Kay raised her hand, the universal ‘stop’ sign, and the sym quieted down. “It’s alright, I’m only having some fun with our guests.” She wiped her face with a napkin, even though it wasn’t dirty; this was just a punctuation mark in the conversation. Bob was bristling. She said: “Alright, you want to ‘survive.’ Then maybe Gilt is not the partner for you. We don’t care about surviving here. We are for thriving. If that’s what you want, then you talk to us. I’ve noticed you’re all the same, and I think I did hear about that in the news. You’re clones of each other? Well, we mass-produce ‘people’ here, too. They cooked this food tonight. So you already know that we have resources and labor to sell you. And technology, I think. What do you have?”

The Grant let out a chuckle and shook their head. A child. This is what they sent to meet another nation. One that is all for grandstanding too.

We did mention it since we entered your system. We are the One. You mention that you’re mass-producing people here yet by simply saying “producing”, you’re not thinking of them as people. They’re organic robots, are we correct? Labor is something we don’t need. There are over 6 billion Ones currently active on our planet. Food? As you might see based on our size, we’re not lacking it either, even if the variety could use some improvement. The only thing we’d be interested in would be weaponry. What do we have? Besides our numbers, skills, ability to learn anything once and then our whole nation knows it? Unity. More than any of your machines. We’ve got killer robots. Pockets of altered reality that will give your scientists...nightmares or make their dreams come true. Maybe oil that burns for over 48 hours, Earth time. But we’re talking about what our nations want…but what about you? ” said Grant with a collected tone only for at the end, to approach his head slightly to Kayla’s.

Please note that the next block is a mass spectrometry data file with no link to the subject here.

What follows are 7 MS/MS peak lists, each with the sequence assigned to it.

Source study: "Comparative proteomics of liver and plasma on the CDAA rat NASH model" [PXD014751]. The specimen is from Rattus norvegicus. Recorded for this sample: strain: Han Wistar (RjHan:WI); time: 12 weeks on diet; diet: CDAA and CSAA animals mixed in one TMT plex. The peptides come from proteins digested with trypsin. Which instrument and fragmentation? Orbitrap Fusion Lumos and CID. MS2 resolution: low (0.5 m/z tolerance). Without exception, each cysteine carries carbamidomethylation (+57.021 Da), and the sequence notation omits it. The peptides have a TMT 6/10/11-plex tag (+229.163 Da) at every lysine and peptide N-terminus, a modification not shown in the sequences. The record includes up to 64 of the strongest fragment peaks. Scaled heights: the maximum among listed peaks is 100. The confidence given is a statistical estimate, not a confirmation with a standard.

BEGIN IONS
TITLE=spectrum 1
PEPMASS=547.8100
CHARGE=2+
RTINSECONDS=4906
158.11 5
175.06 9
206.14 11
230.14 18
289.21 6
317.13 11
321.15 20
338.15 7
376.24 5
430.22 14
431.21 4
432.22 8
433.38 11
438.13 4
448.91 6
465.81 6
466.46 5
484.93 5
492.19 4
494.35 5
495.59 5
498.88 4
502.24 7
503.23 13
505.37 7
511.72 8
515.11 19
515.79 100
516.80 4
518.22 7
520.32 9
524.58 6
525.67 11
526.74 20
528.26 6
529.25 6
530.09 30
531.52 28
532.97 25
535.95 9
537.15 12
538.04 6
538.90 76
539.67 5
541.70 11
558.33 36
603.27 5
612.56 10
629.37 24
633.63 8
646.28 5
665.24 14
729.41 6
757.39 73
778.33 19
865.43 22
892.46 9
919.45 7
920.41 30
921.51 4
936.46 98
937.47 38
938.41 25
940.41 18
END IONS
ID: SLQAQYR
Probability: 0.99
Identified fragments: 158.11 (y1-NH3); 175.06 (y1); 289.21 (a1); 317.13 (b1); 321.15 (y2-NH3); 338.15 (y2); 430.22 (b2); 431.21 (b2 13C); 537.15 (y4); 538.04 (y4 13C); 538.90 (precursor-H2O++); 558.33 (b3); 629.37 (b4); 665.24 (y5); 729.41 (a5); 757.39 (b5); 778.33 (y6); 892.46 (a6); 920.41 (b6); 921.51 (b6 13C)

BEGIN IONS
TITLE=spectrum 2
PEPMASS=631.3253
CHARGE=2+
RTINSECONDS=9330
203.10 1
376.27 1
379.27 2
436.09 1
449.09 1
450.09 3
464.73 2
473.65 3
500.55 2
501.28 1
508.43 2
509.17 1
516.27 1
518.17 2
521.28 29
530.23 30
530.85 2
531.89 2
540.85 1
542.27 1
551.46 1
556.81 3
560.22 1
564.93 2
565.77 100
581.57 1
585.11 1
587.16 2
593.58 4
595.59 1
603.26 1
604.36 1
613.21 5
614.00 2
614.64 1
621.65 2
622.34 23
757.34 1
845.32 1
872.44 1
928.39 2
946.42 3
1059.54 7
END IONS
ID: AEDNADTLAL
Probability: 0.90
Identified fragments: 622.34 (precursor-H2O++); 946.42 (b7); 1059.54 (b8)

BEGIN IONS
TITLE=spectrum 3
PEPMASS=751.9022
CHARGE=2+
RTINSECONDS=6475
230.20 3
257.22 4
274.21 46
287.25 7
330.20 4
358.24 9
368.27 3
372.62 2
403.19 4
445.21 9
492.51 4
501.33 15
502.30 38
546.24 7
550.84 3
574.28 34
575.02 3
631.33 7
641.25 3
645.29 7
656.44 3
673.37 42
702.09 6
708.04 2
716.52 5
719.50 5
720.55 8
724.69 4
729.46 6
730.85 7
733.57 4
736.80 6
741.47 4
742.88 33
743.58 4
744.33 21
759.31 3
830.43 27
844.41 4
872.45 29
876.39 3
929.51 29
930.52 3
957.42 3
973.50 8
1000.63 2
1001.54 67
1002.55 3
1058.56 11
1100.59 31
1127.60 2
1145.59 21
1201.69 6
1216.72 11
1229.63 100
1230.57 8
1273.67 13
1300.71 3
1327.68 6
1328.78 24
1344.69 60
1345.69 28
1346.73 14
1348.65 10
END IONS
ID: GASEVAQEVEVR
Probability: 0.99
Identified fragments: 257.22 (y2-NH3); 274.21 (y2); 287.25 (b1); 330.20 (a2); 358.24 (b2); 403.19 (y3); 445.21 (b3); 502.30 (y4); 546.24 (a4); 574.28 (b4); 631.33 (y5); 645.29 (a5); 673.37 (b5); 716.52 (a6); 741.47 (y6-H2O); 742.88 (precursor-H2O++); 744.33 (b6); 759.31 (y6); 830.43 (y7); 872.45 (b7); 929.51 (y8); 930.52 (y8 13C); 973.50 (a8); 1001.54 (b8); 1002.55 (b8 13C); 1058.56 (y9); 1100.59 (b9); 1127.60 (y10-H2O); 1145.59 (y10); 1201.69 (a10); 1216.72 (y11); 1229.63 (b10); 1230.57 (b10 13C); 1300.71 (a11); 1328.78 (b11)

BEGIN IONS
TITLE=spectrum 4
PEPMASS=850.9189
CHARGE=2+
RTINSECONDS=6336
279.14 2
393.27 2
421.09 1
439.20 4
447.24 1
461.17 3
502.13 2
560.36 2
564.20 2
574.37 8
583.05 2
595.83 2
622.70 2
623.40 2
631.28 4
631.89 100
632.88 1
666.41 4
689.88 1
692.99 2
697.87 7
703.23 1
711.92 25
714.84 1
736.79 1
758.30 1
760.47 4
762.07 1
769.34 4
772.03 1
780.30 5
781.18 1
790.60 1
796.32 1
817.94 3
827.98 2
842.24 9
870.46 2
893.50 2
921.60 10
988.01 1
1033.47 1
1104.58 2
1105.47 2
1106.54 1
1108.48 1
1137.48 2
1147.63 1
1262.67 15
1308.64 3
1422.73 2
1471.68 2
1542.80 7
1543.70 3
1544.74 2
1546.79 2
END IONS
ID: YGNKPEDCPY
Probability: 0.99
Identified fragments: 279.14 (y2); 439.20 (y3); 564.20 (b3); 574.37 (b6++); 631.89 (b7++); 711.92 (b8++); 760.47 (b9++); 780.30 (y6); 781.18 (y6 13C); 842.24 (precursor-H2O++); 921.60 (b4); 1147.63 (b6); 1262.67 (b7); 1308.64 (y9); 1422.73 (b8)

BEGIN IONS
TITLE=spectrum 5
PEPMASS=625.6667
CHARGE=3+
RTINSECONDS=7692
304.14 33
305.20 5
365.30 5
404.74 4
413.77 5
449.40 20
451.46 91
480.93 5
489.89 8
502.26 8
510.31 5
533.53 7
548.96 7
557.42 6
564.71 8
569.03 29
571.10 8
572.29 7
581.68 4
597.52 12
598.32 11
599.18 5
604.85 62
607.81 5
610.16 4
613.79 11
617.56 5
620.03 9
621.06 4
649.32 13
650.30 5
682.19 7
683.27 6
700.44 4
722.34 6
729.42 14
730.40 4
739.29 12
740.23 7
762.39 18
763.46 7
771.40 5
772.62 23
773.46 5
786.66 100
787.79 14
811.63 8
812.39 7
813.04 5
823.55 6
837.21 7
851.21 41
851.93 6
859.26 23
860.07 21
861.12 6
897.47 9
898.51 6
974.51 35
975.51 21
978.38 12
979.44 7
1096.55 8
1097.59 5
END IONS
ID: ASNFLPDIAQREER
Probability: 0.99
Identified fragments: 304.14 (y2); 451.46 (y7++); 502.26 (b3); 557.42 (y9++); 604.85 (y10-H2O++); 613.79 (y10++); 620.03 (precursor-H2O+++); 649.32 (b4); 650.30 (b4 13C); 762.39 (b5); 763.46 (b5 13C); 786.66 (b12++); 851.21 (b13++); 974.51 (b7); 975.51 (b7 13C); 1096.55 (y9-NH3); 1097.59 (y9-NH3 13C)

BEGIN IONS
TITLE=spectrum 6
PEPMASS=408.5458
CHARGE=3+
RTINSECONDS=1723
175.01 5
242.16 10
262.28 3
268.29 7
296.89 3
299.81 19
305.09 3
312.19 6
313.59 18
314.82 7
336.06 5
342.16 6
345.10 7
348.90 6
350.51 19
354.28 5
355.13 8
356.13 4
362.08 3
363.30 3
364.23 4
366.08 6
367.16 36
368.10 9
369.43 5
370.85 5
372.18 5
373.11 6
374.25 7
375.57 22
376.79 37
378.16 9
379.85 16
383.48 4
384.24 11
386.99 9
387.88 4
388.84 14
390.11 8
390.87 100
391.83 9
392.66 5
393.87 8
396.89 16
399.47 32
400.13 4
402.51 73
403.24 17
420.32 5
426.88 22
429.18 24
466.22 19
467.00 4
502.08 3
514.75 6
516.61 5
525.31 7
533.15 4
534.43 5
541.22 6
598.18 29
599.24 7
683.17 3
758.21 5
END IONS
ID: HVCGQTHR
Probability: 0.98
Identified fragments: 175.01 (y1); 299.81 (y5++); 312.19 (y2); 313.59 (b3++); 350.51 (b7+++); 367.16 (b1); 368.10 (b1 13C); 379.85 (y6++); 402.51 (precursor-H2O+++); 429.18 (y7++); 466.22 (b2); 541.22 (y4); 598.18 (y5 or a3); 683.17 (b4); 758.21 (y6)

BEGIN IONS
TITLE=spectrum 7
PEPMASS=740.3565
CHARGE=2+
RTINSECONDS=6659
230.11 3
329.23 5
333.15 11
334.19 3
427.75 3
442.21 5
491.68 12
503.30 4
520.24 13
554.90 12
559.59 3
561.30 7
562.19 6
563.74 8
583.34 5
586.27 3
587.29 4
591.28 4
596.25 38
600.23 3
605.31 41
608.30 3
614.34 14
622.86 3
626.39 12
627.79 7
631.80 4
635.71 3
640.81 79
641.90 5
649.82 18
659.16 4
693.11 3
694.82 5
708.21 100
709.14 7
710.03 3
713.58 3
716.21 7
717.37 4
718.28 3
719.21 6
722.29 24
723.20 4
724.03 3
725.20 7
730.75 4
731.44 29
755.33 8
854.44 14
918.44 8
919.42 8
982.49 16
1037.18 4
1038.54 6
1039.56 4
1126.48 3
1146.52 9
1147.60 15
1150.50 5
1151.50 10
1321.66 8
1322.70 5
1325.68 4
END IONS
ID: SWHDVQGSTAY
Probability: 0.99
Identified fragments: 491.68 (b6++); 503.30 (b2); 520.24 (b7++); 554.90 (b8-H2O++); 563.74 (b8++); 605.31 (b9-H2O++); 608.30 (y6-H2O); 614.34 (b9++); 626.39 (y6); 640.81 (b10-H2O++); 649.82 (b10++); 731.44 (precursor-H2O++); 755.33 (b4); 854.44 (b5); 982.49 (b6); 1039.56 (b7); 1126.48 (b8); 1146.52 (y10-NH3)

“Me?” asked Kay.

Gorilla Bob answered for her. “What Ambassador Cook wants is to be an artist.” He had offered to pose for her paintings.

“I do,” said Kay. “And I want to see New things. And-” she hesitated, but her natural instinct to keep talking always got the better of her, “-and I want to get off this fucking station. Ugh. Anyway. What about you, Grant?”

An artist and you want to see new things. You're looking for adventure. ” replied with a knowing wink. They understood the desire well, it was what put them on the mercenary path a long time ago.

What do we want? We want not to be destroyed by others who'd see our planet as an archaeological site, not our home. It's a dangerous place but it has its beauty. Especially the parts that haven't yet been damaged beyond repair. You should see the Glowy One caverns. Imagine, a room a few times bigger than this, filled with lights of all colors. Shining differently depending where you're looking at them from. Or, imagine standing upon a tall building, thousands of meters high, overlooking an alien city. Trust us, nothing can prepare you for that sight.